I can’t put it better than Roland Spiegel’s sleeve notes: “Calm, yet exuding a gripping power. In prelude, soft tones gently reveal the initial melodic content. Motifs emerge in echo, making way for a complete melodic statement refined through minute, unexpected details. The gathering stream flows directly into a single, liberating chord. A second melody follows suit, at once melancholic, morphing to bright lyricism, also settling on an open chord. Yet not an end, but a transition…Abdullah Ibrahim is a master of transition.”

In a way, the actual tunes he plays are not as important as the rolling stream of consciousness he creates in each movement. But, of course, the tunes are all important as they are all redolent of his life and of South Africa and that unique corner of the genre that is South African jazz.

But there is more going on. First, the tune the performances are named for is Dream Time with its linked song Did You Hear That Sound. It seems Ibrahim, similar to Aboriginal beliefs, thinks of life as one interconnected system between spirits, ancestors and reality. “If someone tells you in Dream Time that you got to do something you better do it.” (Did You Hear That Sound Dreamtime Improv from Amandla! A revolution in Four Part Harmony.) For me (who is not religious at all) this goes a long way to understanding what Ibrahim is doing with his music – particular in his later years. Far from pandering to calls for him to play “Township”, he is actually distilling through his music his feelings and beliefs, his life, the arc of him leaving South Africa for the USA, time back in SA after the fall of apartheid and time in Europe and the greats of Jazz. Coltrane, Ellington and Lawrence Brown are honoured here. It feels like he has transcended his background while remaining rooted in it. It probably also explains why Mannenberg is rarely on his setlist these days (it’s not here either) – it’s rather too much of a populist anthem.

And something else comes to mind listening to this emotional musical journey, something Abdullah says on the documentary about him from the 80s called Abdullah Ibrahim A Brother With Perfect Timing. He says: “We are sound scientists, we constantly take our music and analyse it, contrary to the idea that in Africa we just take up our saxophones and play. We put in a lot of time, study and analysis.” This also speaks to why he presents his music in the way he does. In effect, he is saying (in Dream Time) “we are African composers” so we had better listen! Of course, he doesn’t actually articulate this but for me, that is the feeling I get from how he plays, what he plays and the atmosphere he creates.

There is one downside of this atmosphere and the quiet listening it demands. Like in a classical concert it’s the coughing. Both on the recording and in the Cadogan Hall concert, it’s there, fortunately not enough to spoil it. I can only assume that the coughing in quiet concerts is psychological – there seems never as much in the bar or elsewhere. Abdullah’s music has a singing quality to it and he can be heard occasionally singing/humming but at no time is it intrusive as Keith Jarrett’s humming is for some people.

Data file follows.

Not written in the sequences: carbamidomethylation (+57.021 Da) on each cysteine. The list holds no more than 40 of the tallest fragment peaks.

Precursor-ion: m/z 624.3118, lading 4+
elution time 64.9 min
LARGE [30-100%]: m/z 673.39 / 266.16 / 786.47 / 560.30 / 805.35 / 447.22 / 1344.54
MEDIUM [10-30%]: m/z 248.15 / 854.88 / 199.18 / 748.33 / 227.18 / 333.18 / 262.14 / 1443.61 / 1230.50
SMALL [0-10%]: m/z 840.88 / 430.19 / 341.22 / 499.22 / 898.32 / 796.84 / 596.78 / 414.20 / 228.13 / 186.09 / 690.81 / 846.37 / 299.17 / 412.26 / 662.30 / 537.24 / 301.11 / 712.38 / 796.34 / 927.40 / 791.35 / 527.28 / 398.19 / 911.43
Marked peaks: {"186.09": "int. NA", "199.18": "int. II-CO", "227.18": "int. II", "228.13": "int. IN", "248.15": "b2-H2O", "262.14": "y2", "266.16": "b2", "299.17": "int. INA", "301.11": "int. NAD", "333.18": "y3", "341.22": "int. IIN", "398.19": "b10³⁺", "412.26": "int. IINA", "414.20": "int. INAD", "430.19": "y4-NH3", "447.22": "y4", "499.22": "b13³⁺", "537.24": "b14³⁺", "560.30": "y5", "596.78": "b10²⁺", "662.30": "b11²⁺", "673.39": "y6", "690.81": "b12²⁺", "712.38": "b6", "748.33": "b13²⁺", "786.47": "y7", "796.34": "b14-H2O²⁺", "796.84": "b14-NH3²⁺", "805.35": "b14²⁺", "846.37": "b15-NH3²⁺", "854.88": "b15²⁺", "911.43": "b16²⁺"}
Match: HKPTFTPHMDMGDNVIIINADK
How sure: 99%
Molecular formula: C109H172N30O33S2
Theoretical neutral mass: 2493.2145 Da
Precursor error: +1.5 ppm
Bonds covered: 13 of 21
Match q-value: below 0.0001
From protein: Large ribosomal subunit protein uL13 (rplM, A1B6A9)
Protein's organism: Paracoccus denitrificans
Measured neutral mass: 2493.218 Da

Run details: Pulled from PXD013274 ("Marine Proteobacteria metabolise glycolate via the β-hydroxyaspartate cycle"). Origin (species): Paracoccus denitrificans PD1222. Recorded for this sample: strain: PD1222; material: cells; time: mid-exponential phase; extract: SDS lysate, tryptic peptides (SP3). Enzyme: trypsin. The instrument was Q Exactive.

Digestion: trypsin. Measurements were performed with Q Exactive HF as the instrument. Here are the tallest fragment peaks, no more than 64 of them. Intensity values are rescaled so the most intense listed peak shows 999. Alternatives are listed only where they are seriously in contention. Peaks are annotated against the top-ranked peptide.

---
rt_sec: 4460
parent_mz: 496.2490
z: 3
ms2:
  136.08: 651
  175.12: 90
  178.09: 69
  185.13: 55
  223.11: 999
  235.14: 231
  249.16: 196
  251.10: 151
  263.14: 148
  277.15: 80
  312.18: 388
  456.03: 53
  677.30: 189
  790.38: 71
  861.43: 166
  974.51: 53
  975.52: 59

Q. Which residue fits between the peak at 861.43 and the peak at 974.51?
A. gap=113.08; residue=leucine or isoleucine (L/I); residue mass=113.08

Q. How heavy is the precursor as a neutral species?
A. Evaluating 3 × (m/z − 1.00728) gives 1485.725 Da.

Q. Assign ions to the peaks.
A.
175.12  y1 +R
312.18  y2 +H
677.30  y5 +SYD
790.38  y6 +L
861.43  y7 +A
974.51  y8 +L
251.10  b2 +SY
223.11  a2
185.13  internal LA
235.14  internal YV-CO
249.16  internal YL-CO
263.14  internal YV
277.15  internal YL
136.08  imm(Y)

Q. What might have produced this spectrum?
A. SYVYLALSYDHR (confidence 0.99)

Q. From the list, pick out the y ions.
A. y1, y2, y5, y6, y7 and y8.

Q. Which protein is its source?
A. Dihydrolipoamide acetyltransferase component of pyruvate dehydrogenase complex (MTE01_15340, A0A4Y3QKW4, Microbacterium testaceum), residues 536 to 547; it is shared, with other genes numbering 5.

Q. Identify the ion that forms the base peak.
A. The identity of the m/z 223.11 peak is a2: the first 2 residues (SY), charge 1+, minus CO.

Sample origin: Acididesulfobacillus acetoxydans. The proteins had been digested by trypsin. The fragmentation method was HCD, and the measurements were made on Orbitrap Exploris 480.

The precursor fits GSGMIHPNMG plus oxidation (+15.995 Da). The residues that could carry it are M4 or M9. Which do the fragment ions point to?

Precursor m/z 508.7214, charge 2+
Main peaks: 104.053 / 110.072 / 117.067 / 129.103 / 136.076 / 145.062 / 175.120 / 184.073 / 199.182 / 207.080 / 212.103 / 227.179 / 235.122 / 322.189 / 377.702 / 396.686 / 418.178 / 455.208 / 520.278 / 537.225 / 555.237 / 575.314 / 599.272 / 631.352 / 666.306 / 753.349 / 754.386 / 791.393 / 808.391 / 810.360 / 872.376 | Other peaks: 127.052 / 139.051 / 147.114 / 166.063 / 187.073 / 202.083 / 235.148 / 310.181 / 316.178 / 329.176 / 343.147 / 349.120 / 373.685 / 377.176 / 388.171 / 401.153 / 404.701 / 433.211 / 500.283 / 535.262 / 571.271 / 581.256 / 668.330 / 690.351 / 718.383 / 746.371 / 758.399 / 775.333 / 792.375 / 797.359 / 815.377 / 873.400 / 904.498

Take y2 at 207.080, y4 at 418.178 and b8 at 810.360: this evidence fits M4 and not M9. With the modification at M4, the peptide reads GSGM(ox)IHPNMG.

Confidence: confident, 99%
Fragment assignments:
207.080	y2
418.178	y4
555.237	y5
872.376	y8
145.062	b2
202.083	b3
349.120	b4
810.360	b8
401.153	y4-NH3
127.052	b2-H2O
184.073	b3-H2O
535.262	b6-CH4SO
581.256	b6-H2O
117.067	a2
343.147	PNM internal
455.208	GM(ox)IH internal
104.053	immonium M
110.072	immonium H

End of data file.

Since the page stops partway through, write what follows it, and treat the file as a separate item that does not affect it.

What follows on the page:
I don’t know about the live concert represented on the CD but at the Cadogan Hall, Abdullah did an encore! I think this is a first in all the times I have seen him live – he did seem, without speaking as his style, to be very engaged with the audience and they with him. I had to catch a train back home so missed most of the unexpected encore but I was told afterwards it was short and very intense.

I have a thing where if music gets me I get shivers down my back. I shivered at Cadogan Hall and do so every time I play the CD. Spellbinding, there is no other word for it.

Brian Homer

Pharoah Sanders ‘Izipho Zam (My Gifts)’ 180g Vinyl (Pure Pleasure) 4/5

After returning from a trip to Africa during the mid-1960s Clifford Jordan produced five albums for the Strata-East label which have since become highly collectable. One of those was Pharoah Sander’s ‘Izipho Zam’ album, recorded in 1969 but not released until 1973 by the Strata-East label because Pharoah Sanders was still under contract with the Impulse label. As well as recording some of his most well-known works for Impulse, Pharoah Sanders also featured on the more avant-garde recordings of John Coltrane’s later albums such as ‘Expression’, ‘Ascension’, ‘Om’, ‘Meditations’ and ‘Kulu se Mama’.

‘Izipho Zam’ brings together a stellar group of musicians with Pharoah Sanders joined by Sonny Fortune on the saxophone, vocalist Leon Thomas, Sonny Sharrock on guitar, Billy Hart and Majeed Shabazz on drums as well as Chief Bey on African drums, bassists Cecil McBee and Sirone, Pianist Lonnie Liston Smith, Howard Johnson on tuba and percussionists Nat Bettis and Tony Wylie, who are also joined by the ensemble adding extra textures and colour with the array of percussion instruments.